One Dead, Two Others Injured in 3-alarm Fire - KTVN Channel 2 - Reno Tahoe Sparks News, Weather, Video

One Dead, Two Others Injured in 3-alarm Fire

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A three-alarm fire hospitalized three people and displaced more than 20 people Thursday night.

Sadly, one of the people injured in the blaze died Friday evening.

"It started in the garage," said Battalion Chief Mark Winkelman of the Reno Fire Department. "(It) spread to three units."

Around 9:30 p.m., crews rushed over to the apartment building on Manhattan Street (near 9th Street) in Reno. Five of the units were evacuated and more than 20 people got out safely, but three others received serious injuries.

58-year old Ronald Feemster and 28-year old Luke Mumui were flown to the UC-Davis Burn Center in the Sacramento area. Feemster died after receiving 3rd degree burns to 90 percent of his body. Mumui also received the same amount of 3rd degree burns. He's still in critical care at UC-Davis. After suffering minor burns and smoke inhalation, 36-year old Priscilla Endemann is out of intensive care at Renown Regional Medical Center.

Fire officials told Channel 2 News they're pretty sure of the exact cause of the fire.

"The investigation's ongoing," Battalion Chief Winkelman said. "But, we do know it's most likely caused by fuel vapors inside the garage."

He says the garage was open when the two men were working on a car. Fire officials believe they were cleaning car parts with gasoline, which can be common, but dangerous.

"A lot of people think because the door's open, the wind will clear that," Winkelman said. "However, in this case especially, the wind was blowing into the garage. So, that kept the vapors in, and it found an ignition source, which was most likely the water heater and caused a flash fire which ignited the whole garage and all the contents, including the people in the garage."

Reno Fire says you should be extra careful when you're working in the garage. Officials say to keep any flammable liquids closed in a safe container.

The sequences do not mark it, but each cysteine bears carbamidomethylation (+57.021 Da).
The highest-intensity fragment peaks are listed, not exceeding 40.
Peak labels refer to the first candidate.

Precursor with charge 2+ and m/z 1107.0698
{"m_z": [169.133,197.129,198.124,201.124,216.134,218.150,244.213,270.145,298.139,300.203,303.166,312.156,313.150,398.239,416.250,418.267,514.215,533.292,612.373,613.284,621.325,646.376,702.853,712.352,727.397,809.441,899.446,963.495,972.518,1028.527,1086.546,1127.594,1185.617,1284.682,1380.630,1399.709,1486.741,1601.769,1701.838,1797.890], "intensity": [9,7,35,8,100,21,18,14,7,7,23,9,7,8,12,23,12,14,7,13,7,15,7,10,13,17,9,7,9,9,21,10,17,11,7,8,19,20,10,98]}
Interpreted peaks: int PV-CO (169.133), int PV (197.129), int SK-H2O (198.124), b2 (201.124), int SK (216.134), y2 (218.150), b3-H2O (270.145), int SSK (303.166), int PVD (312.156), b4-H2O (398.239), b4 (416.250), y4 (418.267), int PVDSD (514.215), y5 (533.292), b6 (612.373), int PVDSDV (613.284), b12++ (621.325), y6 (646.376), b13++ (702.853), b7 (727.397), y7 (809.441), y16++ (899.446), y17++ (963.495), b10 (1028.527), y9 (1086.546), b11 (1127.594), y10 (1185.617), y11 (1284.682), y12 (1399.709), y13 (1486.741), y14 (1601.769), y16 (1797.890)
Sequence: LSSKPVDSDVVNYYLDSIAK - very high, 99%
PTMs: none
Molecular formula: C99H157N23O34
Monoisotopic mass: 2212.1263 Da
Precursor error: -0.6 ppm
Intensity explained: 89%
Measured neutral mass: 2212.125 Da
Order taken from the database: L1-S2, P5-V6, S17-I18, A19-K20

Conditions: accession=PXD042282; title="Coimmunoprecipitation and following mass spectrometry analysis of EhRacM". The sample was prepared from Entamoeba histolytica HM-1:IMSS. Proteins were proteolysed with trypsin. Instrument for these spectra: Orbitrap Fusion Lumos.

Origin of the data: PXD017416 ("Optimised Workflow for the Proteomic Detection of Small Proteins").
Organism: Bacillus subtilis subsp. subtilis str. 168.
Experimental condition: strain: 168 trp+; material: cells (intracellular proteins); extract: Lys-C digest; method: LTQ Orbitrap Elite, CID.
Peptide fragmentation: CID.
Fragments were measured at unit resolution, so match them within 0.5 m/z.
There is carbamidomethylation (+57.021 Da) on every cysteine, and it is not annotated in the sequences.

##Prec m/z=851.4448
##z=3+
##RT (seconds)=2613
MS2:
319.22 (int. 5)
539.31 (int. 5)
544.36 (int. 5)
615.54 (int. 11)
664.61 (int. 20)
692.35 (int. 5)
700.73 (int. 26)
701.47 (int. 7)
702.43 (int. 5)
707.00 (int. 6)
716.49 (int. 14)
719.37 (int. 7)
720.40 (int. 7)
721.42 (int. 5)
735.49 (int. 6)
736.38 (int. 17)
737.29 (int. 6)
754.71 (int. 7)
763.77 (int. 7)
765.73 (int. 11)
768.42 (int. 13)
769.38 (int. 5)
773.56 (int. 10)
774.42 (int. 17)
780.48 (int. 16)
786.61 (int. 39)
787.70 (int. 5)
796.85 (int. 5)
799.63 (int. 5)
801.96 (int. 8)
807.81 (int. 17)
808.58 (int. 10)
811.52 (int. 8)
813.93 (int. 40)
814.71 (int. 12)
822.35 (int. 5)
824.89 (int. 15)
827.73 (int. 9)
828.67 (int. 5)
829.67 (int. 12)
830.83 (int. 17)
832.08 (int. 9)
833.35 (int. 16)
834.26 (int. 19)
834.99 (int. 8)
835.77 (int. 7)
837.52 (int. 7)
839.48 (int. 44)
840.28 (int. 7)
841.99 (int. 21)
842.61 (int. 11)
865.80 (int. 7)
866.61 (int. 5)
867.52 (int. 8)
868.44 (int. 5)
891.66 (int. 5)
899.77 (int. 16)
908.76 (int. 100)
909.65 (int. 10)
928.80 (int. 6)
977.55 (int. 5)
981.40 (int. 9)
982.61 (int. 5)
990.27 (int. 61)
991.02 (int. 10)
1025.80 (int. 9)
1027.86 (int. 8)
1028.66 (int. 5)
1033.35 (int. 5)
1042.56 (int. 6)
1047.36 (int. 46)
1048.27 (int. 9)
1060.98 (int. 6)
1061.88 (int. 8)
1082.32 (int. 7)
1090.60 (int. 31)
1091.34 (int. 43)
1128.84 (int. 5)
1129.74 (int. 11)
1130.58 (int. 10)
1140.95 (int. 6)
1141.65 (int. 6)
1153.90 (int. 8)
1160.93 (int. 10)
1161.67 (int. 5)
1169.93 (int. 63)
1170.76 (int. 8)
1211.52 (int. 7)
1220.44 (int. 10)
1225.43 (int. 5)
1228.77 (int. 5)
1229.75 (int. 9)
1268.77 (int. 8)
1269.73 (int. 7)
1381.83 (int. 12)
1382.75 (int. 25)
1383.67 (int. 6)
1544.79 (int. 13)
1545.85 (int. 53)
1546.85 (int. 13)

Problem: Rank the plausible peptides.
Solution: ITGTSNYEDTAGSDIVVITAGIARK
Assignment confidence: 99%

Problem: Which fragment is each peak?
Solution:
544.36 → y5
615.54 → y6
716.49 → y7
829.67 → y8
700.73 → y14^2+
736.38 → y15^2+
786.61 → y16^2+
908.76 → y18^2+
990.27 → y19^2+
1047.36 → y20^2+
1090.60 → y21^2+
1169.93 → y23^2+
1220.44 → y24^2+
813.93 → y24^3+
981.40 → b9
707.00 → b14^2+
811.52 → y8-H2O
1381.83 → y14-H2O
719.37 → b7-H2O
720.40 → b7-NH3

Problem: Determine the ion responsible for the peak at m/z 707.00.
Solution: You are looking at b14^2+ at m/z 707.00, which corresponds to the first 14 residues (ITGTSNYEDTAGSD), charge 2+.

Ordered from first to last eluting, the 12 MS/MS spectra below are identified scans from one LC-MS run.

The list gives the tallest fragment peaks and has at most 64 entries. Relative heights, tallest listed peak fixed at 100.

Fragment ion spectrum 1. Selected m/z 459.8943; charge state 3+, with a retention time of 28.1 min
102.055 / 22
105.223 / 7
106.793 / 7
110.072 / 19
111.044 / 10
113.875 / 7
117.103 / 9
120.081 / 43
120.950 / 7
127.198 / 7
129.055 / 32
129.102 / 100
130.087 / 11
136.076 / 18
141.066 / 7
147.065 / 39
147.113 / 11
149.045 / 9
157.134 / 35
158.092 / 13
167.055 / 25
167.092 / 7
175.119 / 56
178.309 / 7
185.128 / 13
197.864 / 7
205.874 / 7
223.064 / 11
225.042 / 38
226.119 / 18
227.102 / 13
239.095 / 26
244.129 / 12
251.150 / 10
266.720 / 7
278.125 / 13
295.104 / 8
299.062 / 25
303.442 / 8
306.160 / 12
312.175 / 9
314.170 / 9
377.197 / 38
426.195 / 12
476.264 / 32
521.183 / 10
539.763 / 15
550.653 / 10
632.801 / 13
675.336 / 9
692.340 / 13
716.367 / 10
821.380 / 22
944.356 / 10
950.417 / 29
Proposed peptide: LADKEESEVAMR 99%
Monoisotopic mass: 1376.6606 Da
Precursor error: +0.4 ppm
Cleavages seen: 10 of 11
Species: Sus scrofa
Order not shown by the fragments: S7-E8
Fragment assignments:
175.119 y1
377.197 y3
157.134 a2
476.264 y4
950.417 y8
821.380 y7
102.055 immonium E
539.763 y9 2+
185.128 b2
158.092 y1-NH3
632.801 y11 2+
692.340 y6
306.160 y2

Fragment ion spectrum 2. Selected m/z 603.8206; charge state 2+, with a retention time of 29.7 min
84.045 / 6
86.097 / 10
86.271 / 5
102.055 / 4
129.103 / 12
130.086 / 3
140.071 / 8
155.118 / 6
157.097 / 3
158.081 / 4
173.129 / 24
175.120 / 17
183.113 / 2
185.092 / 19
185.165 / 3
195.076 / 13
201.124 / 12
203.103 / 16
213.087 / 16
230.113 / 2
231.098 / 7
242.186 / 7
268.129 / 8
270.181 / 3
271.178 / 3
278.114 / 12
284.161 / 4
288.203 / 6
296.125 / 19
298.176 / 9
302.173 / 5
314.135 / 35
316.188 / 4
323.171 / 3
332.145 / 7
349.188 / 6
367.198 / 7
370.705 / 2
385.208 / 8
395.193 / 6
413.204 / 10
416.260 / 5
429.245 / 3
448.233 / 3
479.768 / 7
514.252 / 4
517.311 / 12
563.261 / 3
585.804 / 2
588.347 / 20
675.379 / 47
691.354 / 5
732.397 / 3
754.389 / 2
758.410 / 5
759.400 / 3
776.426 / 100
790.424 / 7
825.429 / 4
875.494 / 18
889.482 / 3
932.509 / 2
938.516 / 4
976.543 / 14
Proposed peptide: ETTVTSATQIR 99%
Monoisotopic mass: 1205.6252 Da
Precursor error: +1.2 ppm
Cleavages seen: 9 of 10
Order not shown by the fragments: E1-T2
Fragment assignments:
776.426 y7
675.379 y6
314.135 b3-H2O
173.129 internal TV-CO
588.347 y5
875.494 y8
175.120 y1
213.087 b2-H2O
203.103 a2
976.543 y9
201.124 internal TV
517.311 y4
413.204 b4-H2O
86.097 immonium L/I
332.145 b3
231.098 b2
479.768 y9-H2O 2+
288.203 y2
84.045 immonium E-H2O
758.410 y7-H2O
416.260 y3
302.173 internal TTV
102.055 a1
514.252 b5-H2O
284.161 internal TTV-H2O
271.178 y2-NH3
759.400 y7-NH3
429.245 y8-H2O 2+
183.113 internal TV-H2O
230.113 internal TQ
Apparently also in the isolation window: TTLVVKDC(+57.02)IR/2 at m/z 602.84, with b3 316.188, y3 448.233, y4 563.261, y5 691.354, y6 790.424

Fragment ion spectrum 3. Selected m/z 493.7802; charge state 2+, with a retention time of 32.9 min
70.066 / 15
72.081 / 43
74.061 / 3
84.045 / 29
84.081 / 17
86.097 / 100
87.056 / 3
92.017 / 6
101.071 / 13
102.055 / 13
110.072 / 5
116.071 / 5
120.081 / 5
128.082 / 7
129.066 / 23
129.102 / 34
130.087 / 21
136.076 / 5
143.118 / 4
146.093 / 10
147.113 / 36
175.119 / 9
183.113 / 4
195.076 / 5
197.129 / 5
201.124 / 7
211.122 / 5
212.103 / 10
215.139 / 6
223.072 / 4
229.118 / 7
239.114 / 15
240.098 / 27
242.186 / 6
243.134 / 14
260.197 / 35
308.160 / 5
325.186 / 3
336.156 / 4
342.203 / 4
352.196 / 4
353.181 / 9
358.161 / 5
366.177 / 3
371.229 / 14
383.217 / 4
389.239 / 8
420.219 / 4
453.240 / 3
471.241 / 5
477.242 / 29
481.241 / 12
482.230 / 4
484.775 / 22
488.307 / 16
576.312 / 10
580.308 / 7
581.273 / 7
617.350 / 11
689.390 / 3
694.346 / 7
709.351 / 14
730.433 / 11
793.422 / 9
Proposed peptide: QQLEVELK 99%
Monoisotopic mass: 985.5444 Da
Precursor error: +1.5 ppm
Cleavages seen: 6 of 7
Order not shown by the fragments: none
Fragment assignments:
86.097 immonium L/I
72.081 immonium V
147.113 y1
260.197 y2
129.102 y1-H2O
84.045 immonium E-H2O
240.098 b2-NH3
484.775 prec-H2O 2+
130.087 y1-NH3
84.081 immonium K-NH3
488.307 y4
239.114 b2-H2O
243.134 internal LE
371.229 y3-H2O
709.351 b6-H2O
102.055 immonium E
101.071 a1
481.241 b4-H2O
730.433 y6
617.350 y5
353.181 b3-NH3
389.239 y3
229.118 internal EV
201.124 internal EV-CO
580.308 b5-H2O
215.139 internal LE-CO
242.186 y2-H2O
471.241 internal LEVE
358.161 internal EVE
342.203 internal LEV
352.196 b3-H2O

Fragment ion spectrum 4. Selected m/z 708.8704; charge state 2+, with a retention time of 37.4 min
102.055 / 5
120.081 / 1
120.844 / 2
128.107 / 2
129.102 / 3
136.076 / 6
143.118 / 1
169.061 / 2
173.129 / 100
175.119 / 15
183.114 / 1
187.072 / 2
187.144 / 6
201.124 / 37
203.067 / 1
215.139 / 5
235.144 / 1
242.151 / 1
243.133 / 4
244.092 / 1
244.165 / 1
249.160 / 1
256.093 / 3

"You need to keep them closed in an approved container," Winkelman said. "You don't want those containers open, releasing vapors into the garage. The majority of people have a water heater and a furnace in the garage, and the vapors could find that ignition source and cause that fire."

Firefighters also urge everyone to not clean their car parts with gasoline.

"There's other products out there that are used for cleaning parts that would be a safer option in a closed area like that," Winkelman said.

The American Red Cross, Northern Nevada Chapter was also on scene to help those affected by the fire.

"The Red Cross responded within 10 minutes of receiving the call," said Clara Andriola, Regional CEO of the American Red Cross, Northern Nevada Chapter. "We were on scene with our Action Disaster Team Members to help stabilize the situation.

They were there to provide emergency services to those who were impacted by the fire.

"Since then, we have helped connect, if you will, our case workers with 26 individuals, providing emergency lodging, food, clothing and essentials," Andriola said.

The American Red Cross says they will continue to help out people who want it.

"Obviously, we care deeply about all of the families that have been impacted," Andriola said. "We're here to support whatever they need, and more importantly, our thoughts and hearts are with everyone that's been impacted."

The Red Cross is looking for your help when a disaster like this strikes.

If you'd like to help:
Call: (775) 856-1000

Meanwhile, fire officials told Channel 2 News on Friday afternoon that they were getting people living in two of the units back home.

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